CPEC & Xinjiang top cornerstones of BRI
CHINESE President Xi Jinping, also General Secretary of the Communist Party of China (CPC) Central Committee and chairman of the Central Military Commission, recently inspected the Xinjiang Uygur Autonomous Region in north-western China and visited officials and the general public of different ethnic groups.
Xi stressed that with the country opening wider to the world, the western region being further developed, and the Belt and Road Initiative being materialized, Xinjiang has changed from a relatively closed inland region to a frontier of opening up.
The region should develop the core area of the Silk Road Economic Belt, incorporate its regional opening-up strategy into the overall layout of the country’s westward opening up, innovate the system for an open economy, speed up the construction of major opening-up corridors, so that it can make better use of international and domestic markets and resources and actively serve and integrate itself into the country’s new pattern of development.
BRI is a transcontinental long-term policy and investment program which aims at infrastructure development and acceleration of the economic integration of countries along the route of the historic Silk Road.
The Initiative was unveiled in 2013 by Chinese President Xi Jinping and until 2016, was known as OBOR – One Belt One Road.
On March 28, 2015, the official outline for the Belt and Road Initiative was issued by the National Development and Reform Commission (NDRC), Ministry of Foreign Affairs (MOFA) and the Ministry of Commerce (MOFCOM) of the People’s Republic of China (PRC), with authorization of the State Council.
According to the official outline, BRI aims to “promote the connectivity of Asian, European and African continents and their adjacent seas, establish and strengthen partnerships among the countries along the Belt and Road, set up all-dimensional, multi-tiered and composite connectivity networks, and realize diversified, independent, balanced and sustainable development in these countries.”
Under the umbrella of the BRI, domestic and foreign financial institutions have been pouring into northwest China’s Xinjiang Uyghur Autonomous Region, looking for opportunities under China’s BRI.
Experts say that there are abundant opportunities in the infrastructure sector, as major investment is planned, and that will attract even more companies into Xinjiang.
Xinjiang is the starting point of the China-Pakistan Economic Corridor (CPEC), which links the region with the Gwadar port in Pakistan. The CPEC is estimated to draw infrastructure investment of $62 billion.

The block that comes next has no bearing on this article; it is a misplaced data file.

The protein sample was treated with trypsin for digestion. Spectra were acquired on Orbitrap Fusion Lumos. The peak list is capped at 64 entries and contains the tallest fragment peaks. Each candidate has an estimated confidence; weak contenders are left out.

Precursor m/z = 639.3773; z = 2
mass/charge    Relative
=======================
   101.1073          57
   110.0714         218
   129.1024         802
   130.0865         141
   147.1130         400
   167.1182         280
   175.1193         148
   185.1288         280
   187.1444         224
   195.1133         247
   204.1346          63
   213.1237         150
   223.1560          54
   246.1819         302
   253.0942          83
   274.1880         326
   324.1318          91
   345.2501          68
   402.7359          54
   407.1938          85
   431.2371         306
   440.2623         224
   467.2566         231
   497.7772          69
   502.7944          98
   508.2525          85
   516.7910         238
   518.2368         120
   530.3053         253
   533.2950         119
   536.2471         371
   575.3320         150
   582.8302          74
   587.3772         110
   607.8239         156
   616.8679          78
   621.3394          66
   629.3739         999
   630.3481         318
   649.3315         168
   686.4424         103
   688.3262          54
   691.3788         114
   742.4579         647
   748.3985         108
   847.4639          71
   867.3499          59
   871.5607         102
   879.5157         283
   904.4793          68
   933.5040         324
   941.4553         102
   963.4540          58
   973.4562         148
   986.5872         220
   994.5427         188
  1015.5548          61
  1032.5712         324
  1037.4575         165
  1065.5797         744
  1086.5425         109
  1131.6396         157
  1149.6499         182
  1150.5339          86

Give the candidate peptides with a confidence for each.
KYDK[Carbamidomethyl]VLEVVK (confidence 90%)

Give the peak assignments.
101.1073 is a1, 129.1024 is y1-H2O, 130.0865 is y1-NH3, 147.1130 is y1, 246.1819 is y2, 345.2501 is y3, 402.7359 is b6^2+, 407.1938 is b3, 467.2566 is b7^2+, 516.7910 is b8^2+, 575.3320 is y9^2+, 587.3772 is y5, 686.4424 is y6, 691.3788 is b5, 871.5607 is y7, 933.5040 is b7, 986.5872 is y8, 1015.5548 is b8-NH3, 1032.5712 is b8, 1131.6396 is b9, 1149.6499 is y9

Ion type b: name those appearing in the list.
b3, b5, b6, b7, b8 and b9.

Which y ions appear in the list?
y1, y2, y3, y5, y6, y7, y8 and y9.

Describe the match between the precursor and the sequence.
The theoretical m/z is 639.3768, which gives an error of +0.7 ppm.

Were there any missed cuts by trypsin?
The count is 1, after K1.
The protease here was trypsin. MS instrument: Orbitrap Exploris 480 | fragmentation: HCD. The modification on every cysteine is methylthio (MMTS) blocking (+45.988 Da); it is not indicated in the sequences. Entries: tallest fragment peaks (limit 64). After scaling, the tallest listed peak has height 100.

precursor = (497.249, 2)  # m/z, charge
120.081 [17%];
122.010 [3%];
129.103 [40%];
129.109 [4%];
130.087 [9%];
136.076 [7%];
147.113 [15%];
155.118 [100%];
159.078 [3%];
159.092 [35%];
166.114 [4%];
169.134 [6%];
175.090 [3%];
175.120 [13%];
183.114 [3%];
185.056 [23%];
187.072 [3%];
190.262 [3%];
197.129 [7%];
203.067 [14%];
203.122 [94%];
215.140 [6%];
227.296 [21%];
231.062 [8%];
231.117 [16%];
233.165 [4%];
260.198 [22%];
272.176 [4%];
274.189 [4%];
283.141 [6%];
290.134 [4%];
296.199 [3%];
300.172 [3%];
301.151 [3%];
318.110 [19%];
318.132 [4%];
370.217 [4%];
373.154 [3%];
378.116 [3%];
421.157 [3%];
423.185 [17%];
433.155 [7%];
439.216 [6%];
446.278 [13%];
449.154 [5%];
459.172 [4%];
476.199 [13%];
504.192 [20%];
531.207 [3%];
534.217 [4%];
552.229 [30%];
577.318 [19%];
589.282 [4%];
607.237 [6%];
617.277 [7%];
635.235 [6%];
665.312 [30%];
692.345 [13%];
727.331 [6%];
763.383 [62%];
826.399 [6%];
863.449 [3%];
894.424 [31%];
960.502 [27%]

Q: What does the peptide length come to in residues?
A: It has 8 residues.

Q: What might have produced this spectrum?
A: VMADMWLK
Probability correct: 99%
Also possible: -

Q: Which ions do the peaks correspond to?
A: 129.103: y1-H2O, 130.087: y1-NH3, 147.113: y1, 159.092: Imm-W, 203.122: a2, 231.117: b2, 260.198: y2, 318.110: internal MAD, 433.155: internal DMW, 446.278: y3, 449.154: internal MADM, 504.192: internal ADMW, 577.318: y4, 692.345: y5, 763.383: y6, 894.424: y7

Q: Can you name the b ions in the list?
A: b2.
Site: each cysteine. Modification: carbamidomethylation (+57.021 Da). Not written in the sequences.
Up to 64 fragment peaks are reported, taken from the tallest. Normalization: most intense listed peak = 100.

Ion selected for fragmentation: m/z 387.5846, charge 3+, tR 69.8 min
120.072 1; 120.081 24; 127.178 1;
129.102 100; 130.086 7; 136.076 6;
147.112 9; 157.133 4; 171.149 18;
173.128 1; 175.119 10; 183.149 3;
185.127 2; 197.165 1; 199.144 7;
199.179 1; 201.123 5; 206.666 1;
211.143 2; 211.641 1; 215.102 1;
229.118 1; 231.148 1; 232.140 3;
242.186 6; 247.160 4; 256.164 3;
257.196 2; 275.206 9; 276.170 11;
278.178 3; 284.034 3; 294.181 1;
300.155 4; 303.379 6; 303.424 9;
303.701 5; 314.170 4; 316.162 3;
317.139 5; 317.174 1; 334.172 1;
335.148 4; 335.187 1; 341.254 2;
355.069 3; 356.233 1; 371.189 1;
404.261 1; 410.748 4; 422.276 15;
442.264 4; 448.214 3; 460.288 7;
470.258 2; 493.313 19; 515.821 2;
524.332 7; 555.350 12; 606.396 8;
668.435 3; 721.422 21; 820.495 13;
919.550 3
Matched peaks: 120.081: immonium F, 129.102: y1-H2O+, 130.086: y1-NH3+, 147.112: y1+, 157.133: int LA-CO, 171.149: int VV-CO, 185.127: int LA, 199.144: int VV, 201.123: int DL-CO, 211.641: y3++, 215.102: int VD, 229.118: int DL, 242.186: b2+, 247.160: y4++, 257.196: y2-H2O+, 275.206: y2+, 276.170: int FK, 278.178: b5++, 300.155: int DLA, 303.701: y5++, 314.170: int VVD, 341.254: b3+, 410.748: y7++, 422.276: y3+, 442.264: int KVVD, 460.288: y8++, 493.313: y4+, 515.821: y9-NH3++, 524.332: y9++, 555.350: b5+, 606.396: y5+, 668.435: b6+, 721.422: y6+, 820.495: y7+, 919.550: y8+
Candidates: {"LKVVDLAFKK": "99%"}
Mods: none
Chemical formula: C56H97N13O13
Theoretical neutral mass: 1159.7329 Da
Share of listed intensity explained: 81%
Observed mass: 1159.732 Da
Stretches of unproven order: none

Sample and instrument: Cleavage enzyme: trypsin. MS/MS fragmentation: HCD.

Northwest China’s Xinjiang Uygur Autonomous Region plans to invest 70 billion Yuan (8.4 billion US dollars) on 30 major projects in the next five years.
According to local officials, funds will mainly come from central and regional governments. Most of the 30 projects are expected to be completed before the end of 2005.
The Xinjiang Uygur Autonomous Region will spend 30 billion Yuan on expanding basic industries and infrastructure, mainly in transport, telecommunications, water conservancy, agriculture, energy development and raw material.
It shows the significance of CPEC as Xinjiang, being a starting point of one of the main corridors of BRI, is focusing on infrastructural development.
The infrastructural development in Xinjiang will complement the construction of CPEC that will hugely benefit the goals and aims of the greater version of the economic corridor.
Pakistan, being a very close neighbour of China and bordering with Xinjiang region, has huge potential to get maximum benefits from the infrastructural development of Xinjiang.
Xinjiang is investing on expanding basic industries and infrastructure, mainly in transport, telecommunications, water conservancy, agriculture, energy development and raw material, so Pakistan got the splendid opportunity to take maximum benefits from this development in these specific areas.
The Urumqi International Land Port Area in northwest China’s Xinjiang Uygur Autonomous Region is well on its way to become an important growth pole powering the region’s opening-up and economic development.
By June 2022, the land port area had operated more than 5,900 China-Europe freight train trips via 21 routes linking 26 cities in 19 European and Asian countries and regions. The trains carry over 200 categories of goods, ranging from daily necessities and garments to mechanical equipment and building material.
The Belt and Road Initiative, which initiated a new prospect for China’s opening up, has also provided unprecedented opportunities for Xinjiang which is located at the heart of the ancient Silk Road.
The region posted over 67.4 billion Yuan in foreign trade value in the first five months of this year, up 30.9 percent year on year.
Pakistan through CPEC may expand its trade linkages with Central Asian and European countries through Xinjiang that offers more quick and affordable trade routes in a more peaceful and sustainable way.
Pakistan may evolve more dynamic strategies and explore more options to expand CPEC through Xinjiang for opening up its trade linkages in a greater way that will be beneficial for the domestic economy and trade boom.